The Andy Reid Award for Timeout (Mis)Use: Larry Drew
At one point it became a running gag amongst Bucks bloggers and other writers to wait for Drew to call his first timeout. Would he make it three minutes into the game? One minute? Twenty seconds? Anything was possible. Night after night LD watched his team do something bad in the early going and thought to himself, “You know, Larry, I’ve got just the thirty seconds worth of adjustments to turn this game around! Let’s get after it!” And then he called a timeout. And he gave instructions and gestured around to demonstrate to his team what they should do. And they went back out and made largely the same mistakes they had made before the timeout.
I would be more offended at this behavior, but I could probably count the number of times an extra timeout would have helped the team later on in the game on one hand. So it really didn’t matter all that much.
Speaking of things that didn’t matter that much, Drew also liked to use all of his timeouts at the end of games that were certainly out of reach, remarking at one point that he “couldn’t take them with him”. I get that this team needed a lot of work in timeout situations, but those timeouts with seven seconds left in an eight point game … I could live without those.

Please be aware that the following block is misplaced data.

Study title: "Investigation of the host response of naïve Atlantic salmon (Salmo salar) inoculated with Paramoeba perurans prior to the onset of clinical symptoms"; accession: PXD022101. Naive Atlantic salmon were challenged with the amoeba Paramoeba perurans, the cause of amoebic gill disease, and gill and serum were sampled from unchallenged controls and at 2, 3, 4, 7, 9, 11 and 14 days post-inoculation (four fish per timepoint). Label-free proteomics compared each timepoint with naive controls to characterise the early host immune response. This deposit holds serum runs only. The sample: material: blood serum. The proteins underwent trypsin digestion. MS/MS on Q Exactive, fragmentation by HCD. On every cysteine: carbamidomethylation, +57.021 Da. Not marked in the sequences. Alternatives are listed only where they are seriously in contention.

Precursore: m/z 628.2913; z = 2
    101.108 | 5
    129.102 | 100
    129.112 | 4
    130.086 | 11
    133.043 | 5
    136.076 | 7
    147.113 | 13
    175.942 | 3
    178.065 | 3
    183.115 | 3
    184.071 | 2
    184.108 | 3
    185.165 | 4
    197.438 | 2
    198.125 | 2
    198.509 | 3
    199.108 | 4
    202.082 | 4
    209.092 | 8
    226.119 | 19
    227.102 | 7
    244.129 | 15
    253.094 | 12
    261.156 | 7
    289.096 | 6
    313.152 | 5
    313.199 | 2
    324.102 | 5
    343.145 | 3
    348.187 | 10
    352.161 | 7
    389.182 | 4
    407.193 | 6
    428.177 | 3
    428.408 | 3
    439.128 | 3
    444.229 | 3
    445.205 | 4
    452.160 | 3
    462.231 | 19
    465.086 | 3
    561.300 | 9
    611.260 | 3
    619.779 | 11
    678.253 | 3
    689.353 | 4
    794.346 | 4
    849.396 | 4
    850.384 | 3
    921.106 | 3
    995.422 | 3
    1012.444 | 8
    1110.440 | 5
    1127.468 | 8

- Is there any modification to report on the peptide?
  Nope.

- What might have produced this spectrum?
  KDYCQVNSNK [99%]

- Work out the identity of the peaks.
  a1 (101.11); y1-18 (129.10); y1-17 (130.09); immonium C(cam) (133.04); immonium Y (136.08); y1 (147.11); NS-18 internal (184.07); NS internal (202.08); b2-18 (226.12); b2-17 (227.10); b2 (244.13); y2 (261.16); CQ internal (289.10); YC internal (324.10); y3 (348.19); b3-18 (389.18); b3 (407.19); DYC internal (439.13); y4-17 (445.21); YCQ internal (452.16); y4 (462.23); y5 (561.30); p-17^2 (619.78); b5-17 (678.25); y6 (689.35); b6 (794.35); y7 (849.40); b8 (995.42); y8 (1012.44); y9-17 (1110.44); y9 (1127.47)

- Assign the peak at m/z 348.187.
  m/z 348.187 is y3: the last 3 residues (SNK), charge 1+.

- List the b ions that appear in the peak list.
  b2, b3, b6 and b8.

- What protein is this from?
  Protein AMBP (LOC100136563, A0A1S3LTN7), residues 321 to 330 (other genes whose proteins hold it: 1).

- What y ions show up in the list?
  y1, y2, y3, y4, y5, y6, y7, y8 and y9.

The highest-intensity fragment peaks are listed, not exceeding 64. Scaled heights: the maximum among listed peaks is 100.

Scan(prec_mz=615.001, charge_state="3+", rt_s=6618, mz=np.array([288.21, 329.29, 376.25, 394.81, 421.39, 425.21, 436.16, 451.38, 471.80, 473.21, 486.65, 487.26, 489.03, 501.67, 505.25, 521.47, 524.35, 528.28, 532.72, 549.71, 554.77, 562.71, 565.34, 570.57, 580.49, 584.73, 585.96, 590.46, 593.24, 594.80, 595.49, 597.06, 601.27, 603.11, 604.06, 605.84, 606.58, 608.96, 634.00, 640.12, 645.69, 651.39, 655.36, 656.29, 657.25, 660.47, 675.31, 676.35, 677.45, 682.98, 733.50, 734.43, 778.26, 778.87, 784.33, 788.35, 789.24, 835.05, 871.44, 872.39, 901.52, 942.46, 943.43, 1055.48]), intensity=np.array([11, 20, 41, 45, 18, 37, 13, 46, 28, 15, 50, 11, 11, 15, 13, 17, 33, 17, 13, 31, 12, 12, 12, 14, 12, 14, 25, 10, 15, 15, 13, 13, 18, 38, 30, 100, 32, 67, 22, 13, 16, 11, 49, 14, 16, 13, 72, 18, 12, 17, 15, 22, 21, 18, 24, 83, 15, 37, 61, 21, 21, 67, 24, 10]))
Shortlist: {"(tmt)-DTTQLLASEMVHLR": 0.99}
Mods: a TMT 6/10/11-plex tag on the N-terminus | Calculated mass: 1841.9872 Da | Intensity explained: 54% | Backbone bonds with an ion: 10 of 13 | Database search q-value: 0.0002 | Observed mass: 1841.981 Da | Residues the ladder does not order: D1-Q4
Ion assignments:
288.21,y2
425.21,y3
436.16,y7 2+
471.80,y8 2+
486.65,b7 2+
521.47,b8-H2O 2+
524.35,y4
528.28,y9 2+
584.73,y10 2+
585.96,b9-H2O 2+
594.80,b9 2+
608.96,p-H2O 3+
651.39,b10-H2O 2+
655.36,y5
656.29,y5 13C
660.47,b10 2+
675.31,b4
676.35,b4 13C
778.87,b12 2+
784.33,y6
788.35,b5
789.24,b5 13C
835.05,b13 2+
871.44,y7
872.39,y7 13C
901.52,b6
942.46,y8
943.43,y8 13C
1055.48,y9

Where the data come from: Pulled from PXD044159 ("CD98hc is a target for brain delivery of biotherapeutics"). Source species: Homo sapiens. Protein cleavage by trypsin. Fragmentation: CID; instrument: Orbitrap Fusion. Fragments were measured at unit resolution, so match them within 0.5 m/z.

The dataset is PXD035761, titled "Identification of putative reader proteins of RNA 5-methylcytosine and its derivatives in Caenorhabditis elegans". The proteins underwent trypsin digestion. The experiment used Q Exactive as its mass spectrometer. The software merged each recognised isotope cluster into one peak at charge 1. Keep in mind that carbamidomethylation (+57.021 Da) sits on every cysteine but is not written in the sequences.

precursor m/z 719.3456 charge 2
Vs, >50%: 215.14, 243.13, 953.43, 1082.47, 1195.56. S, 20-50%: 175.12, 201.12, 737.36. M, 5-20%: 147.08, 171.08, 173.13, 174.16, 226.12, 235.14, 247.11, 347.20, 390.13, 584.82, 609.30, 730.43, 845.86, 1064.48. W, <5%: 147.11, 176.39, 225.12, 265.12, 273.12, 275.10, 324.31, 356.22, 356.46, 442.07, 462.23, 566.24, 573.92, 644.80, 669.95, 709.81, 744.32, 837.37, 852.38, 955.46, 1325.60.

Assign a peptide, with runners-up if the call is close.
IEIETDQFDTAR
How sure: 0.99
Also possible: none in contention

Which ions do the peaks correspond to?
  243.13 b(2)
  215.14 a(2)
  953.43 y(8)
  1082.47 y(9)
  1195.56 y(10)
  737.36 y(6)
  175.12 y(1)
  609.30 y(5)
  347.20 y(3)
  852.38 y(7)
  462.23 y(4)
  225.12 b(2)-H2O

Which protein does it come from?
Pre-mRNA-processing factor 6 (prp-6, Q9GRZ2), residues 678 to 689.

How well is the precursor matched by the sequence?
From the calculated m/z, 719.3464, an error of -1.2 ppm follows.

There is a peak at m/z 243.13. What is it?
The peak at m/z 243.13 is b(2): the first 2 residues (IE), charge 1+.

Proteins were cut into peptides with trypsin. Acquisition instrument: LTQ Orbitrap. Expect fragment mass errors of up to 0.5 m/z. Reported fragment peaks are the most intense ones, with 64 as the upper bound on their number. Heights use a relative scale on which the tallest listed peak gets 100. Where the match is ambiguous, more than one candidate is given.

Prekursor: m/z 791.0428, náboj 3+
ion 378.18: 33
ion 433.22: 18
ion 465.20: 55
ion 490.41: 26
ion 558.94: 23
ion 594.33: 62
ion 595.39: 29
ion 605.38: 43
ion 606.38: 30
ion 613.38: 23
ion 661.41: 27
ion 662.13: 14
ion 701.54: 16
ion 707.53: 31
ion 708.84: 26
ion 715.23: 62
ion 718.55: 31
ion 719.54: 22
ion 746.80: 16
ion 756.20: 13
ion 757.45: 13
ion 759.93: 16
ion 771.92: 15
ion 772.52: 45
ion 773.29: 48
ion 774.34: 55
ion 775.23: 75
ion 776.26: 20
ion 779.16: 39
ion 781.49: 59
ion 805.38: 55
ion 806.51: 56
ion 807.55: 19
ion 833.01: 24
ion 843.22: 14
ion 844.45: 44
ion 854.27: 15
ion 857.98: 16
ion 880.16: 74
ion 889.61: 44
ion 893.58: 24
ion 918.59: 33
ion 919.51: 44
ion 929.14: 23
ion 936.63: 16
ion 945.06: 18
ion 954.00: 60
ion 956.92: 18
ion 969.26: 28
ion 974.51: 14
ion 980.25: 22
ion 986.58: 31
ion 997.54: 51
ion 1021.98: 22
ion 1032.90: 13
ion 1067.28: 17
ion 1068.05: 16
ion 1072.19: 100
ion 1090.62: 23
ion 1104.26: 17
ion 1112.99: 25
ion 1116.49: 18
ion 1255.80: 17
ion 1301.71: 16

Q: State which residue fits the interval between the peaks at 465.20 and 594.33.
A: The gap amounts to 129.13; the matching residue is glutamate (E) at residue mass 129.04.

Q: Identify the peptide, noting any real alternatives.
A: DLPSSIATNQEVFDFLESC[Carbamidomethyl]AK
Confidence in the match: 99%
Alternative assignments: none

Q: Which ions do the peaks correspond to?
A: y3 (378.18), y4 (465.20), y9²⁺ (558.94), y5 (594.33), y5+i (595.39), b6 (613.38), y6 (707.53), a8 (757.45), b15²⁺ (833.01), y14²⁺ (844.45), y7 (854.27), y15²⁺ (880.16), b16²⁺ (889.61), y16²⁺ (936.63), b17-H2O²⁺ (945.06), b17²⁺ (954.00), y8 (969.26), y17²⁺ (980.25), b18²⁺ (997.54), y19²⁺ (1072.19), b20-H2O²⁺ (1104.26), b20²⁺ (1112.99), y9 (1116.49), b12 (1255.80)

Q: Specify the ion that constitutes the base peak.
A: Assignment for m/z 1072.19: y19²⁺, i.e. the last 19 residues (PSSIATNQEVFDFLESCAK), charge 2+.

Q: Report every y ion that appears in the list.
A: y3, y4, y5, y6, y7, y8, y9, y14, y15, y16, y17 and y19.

The “I Wish I Was a Little Bit Taller” Award: Jeff Adrien
When he came over in a trade from Charlotte along with Ramon Sessions, Adrien established himself as a guy who would hustle for rebounds and play with energy. As we found out, he also had a tremendous propensity to grab offensive rebounds and score in a few different ways. Sounds like the kind of power forward you want on your team, right?
The only problem for Jeff is that he’s generously listed at 6’7″. As such, he’s at a tremendous disadvantage guarding seven-footers in the NBA. When he matches up against opposing forwards, what he gives in terms of effort is often overshadowed by the fact that they can see clear over him to the basket. He can battle in the paint with the best of them, but this happens:
I would be really interested to see what Adrien could do with his current skill set if he were suddenly 6’10” or 6’11”. I imagine that it would probably be pretty cool.
The Left Handed Hooks Award for Players that Shoot the Most Left Handed Hooks: John Henson
Throughout a tumultuous year for his team, his health, his team’s health, and myriad other factors, Henson stuck with the one dependable factor in this entire season: his lefty hook. Game in and game out, he worked tirelessly for a chance to throw up the move that represents 70% of his offensive arsenal, the lefty hook. He spun, counter-spun, passed up on other post moves, and pirouetted back and forth to free up space to drive left for his most treasured shot. His admirable dedication to the craft of the hook shot earned him this award, which comes with a complimentary plea to please please please work on other post moves in the offseason.
No, the Bucks did not win any real awards this season, unless you count a top draft pick as an award. But maybe around this time next year we’ll have an opportunity to seriously talk about a most improved player or a rookie of the year. More importantly, we may also have a better view of a bright future as young players grow into a team that we can all believe in again. And that’s what we call ending on a positive note.